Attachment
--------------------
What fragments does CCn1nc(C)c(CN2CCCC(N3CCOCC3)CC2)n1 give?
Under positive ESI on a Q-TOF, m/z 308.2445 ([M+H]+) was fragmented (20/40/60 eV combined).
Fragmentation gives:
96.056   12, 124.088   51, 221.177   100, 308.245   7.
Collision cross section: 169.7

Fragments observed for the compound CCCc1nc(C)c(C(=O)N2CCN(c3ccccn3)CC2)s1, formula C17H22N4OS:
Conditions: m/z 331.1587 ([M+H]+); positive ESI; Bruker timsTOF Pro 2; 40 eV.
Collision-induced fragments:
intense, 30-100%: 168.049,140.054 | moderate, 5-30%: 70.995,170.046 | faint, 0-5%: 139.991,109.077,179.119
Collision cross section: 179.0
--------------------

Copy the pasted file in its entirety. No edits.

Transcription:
What fragments does CCn1nc(C)c(CN2CCCC(N3CCOCC3)CC2)n1 give?
Under positive ESI on a Q-TOF, m/z 308.2445 ([M+H]+) was fragmented (20/40/60 eV combined).
Fragmentation gives:
96.056   12, 124.088   51, 221.177   100, 308.245   7.
Collision cross section: 169.7

Fragments observed for the compound CCCc1nc(C)c(C(=O)N2CCN(c3ccccn3)CC2)s1, formula C17H22N4OS:
Conditions: m/z 331.1587 ([M+H]+); positive ESI; Bruker timsTOF Pro 2; 40 eV.
Collision-induced fragments:
intense, 30-100%: 168.049,140.054 | moderate, 5-30%: 70.995,170.046 | faint, 0-5%: 139.991,109.077,179.119
Collision cross section: 179.0